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Pat Carey prosecuted almost every crime there is in California during his 8+ year tenure with the Los Angeles County District Attorneys Office. He uses that insider experience to fight your case from the inside out.
While “assault and battery” is a commonly-heard phrase, assault and battery are separate crimes. As in other states, California assault and battery laws are found in criminal as well as civil law (where it is considered an “intentional tort“). The elements of both civil assault and civil battery are very similar to the elements of criminal assault and battery discussed in more detail below.
California’s assault and battery laws can be found in Chapter 9 of the California Penal Code.
The California Penal Code defines assault as an “unlawful attempt” to cause a “violent injury on the person of another” — assault is often described as an attempt to commit a battery. A prosecutor must show that the defendant intended to commit a battery and had the “present ability” to do so, but does not need to show that physical contact actually happened.
Battery describes force or violence used against another person. A prosecutor must show that the defendant willfully made contact with another person. The Penal Code establishes varying degrees of severity for a battery. While Section 242 of the Penal Code sets the basic elements of a battery, a prosecutor can also use Section 243(d) when the victim suffered a “serious bodily injury.” In addition, the Penal Code includes specific code sections regarding battery against specified persons such as peace officers, police officers, firefighters, emergency response technicians, school employees, and others. The Penal Code also establishes separate laws regarding battery in the context of domestic violence.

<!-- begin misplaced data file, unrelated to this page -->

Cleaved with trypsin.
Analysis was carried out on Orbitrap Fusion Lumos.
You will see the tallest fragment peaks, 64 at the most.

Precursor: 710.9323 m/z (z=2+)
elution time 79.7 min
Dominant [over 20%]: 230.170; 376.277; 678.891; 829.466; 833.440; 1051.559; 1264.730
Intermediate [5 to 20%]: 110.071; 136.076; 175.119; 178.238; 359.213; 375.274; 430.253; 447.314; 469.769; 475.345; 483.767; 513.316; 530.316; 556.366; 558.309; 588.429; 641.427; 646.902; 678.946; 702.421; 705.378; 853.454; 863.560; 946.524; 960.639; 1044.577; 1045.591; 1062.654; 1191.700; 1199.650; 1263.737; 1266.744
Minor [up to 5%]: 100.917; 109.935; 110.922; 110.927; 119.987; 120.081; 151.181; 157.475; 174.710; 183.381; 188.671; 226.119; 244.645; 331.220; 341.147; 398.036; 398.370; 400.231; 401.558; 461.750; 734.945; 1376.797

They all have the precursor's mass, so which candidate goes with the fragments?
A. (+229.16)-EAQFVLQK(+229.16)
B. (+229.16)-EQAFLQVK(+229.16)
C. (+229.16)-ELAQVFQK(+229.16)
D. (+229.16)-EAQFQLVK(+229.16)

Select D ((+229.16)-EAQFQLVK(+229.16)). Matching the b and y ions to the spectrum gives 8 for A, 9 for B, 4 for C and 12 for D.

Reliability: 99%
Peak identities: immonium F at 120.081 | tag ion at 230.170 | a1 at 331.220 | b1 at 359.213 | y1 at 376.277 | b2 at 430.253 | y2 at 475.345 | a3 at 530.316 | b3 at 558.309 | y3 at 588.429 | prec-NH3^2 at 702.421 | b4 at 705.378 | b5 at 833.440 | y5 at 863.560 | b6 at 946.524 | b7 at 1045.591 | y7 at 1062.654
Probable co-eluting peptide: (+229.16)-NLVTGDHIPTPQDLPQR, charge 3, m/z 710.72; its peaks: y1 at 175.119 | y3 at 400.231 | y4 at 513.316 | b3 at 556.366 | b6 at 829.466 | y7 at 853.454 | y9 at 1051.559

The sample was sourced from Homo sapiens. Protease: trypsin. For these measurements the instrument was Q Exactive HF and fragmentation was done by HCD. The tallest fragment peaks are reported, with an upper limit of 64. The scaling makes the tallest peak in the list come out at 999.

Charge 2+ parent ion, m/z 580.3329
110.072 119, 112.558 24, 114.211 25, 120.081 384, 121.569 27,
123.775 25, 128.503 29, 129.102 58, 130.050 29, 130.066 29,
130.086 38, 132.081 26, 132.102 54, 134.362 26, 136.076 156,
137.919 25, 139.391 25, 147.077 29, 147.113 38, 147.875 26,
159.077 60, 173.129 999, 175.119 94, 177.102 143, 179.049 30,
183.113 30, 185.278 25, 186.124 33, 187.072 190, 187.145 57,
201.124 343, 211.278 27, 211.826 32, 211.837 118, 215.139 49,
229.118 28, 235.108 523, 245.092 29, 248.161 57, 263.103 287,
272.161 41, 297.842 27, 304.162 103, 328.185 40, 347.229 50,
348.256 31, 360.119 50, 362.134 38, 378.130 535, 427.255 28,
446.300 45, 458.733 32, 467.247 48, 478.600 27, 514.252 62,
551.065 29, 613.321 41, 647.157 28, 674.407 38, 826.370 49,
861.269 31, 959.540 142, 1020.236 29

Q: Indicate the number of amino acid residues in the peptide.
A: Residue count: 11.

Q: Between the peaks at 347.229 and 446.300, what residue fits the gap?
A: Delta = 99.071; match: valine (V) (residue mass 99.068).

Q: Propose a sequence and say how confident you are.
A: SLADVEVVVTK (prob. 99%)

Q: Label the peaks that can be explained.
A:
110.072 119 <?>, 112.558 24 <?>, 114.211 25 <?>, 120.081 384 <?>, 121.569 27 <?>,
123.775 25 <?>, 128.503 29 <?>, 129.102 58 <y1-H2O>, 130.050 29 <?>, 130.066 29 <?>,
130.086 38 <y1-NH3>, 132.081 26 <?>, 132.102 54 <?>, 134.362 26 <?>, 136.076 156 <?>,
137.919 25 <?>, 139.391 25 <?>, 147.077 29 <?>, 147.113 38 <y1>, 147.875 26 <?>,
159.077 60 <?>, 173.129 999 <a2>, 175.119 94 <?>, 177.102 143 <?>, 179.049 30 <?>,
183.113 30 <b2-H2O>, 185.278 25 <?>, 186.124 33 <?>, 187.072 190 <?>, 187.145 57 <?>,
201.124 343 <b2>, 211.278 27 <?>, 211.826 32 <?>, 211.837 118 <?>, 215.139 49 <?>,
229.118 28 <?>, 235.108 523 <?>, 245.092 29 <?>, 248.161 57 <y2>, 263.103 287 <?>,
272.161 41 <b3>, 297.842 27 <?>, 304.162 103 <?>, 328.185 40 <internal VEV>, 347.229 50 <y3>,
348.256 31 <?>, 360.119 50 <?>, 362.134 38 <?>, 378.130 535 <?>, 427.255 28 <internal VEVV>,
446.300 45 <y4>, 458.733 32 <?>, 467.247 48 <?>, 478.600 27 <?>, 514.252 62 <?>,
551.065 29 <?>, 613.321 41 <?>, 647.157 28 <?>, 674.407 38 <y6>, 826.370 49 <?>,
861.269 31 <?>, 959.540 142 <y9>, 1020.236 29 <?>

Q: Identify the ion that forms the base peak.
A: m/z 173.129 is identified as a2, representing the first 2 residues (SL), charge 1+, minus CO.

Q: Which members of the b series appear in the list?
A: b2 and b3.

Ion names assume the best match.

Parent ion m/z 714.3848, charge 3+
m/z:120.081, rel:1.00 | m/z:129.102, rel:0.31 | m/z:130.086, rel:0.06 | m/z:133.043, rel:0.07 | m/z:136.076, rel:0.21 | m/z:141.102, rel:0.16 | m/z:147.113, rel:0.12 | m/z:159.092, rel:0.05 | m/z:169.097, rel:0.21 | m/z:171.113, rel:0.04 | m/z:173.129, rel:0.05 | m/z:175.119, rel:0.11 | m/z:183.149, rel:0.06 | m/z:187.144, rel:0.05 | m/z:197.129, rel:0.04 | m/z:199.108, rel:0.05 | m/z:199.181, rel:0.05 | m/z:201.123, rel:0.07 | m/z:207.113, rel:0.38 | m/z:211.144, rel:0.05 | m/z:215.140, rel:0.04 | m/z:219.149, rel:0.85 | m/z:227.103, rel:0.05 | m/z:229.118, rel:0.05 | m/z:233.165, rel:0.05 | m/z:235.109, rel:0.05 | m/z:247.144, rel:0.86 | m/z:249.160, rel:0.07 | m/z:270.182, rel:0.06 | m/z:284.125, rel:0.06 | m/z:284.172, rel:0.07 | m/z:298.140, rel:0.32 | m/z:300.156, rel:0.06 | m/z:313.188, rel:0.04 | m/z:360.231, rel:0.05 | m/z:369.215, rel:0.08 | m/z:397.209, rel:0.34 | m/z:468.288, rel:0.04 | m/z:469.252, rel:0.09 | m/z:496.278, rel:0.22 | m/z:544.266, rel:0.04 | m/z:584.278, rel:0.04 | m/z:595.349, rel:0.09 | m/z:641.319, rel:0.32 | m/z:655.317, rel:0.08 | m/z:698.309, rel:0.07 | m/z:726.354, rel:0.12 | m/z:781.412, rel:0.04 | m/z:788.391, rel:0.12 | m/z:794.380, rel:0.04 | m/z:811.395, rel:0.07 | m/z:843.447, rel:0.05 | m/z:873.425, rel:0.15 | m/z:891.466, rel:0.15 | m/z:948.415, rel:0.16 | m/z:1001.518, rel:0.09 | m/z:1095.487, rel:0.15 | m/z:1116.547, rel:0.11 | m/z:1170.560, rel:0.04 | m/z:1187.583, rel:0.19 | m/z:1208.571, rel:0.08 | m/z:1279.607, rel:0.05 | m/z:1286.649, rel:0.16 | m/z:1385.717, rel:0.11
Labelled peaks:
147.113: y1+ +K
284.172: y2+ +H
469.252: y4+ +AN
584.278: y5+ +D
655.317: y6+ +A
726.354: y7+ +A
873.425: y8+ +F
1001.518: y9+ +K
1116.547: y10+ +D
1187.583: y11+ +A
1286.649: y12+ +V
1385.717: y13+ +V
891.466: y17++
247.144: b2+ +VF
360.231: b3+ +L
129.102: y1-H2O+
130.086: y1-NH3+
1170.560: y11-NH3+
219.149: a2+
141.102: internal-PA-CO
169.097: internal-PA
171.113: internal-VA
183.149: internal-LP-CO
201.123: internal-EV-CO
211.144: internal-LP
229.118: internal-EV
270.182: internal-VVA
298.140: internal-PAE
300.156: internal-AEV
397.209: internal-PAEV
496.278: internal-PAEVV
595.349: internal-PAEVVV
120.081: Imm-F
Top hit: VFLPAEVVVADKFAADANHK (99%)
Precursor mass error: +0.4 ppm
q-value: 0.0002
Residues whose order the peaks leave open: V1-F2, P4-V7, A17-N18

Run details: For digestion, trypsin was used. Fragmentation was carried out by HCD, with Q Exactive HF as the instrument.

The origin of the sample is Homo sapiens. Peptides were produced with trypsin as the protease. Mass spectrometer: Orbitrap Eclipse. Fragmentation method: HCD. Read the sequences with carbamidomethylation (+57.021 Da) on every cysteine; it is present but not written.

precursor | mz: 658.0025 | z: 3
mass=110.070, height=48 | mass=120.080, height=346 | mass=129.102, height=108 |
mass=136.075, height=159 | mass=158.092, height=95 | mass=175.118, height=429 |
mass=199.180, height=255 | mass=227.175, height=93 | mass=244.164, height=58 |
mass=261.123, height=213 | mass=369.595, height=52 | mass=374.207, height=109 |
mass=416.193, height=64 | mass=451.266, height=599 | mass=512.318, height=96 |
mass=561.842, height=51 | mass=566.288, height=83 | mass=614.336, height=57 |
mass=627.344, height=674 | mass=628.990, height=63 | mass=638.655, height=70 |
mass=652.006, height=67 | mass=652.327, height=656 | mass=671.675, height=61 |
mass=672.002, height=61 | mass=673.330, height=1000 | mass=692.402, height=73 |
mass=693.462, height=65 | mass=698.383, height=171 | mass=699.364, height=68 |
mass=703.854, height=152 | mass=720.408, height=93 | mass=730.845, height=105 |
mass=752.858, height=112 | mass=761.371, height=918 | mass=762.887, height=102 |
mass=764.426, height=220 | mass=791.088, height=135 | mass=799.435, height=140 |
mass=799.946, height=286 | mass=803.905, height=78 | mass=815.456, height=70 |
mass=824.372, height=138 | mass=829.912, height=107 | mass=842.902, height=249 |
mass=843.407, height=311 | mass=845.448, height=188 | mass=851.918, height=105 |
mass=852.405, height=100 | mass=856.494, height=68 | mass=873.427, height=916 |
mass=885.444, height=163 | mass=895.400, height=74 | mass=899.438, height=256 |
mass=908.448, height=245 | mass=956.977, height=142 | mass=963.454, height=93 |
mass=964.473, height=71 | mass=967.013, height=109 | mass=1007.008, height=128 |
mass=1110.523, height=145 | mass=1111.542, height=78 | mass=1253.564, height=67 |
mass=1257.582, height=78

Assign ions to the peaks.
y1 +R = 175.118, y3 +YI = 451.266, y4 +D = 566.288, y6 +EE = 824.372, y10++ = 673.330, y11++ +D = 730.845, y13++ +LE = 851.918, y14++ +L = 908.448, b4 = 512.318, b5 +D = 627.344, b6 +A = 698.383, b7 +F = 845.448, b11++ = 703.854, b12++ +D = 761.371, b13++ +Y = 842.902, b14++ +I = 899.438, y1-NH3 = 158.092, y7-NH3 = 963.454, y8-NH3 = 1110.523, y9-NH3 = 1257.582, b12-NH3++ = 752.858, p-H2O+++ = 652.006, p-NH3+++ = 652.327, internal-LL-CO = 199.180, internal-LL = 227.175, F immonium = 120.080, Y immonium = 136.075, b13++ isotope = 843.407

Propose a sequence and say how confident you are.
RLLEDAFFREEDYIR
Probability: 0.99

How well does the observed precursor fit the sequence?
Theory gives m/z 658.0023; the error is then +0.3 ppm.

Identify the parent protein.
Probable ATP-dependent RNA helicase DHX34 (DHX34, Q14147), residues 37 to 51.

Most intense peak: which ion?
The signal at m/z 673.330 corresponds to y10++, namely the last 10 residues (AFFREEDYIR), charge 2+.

The type of criminal charge depends on the severity of the battery and the circumstances surrounding the crime. California state laws allow a prosecutor to pursue charges of aggravated assault or aggravated battery in the most serious cases. The prosecutor must show an “aggravating circumstance” to elevate the charges against the defendant. For example, use of a deadly weapon is often considered an aggravating circumstance that can elevate a charge to aggravated assault or aggravated battery. Another example of aggravated assault is assault with the intent to commit a felony such as murder or rape.
The penalties and sentencing for a defendant convicted of assault or battery depend on the severity of the crime, any aggravating circumstances, and the defendant’s past criminal history.
For a simple assault, the Penal Code sets a maximum fine of $1,000, a maximum sentence of imprisonment in county jail for six months, or both. The penalties can increase to $2,000 or one year of imprisonment, however, if the victim of the crime is one of the persons specified by the Penal Code, such as an on-duty peace officer, or if the crime happens in a specified location such as a school or public park.
For a simple battery, the Penal Code sets a maximum fine of $2,000, a maximum term of imprisonment for six months in county jail, or both. The term of imprisonment can increase to one year based on the circumstances of the crime; for example, the sentence can increase if the victim was one of the types of persons specified by the Penal Code or if the defendant engaged in domestic violence. For a battery resulting in serious bodily injury, California law permits felony sentencing according to Section 1170 of the Penal Code. Sentencing through Section 1170 can result in a term of imprisonment for two, three, four years, or for another term depending on the criteria under the section. In addition, prior felony convictions may lead to increased penalties for a new conviction.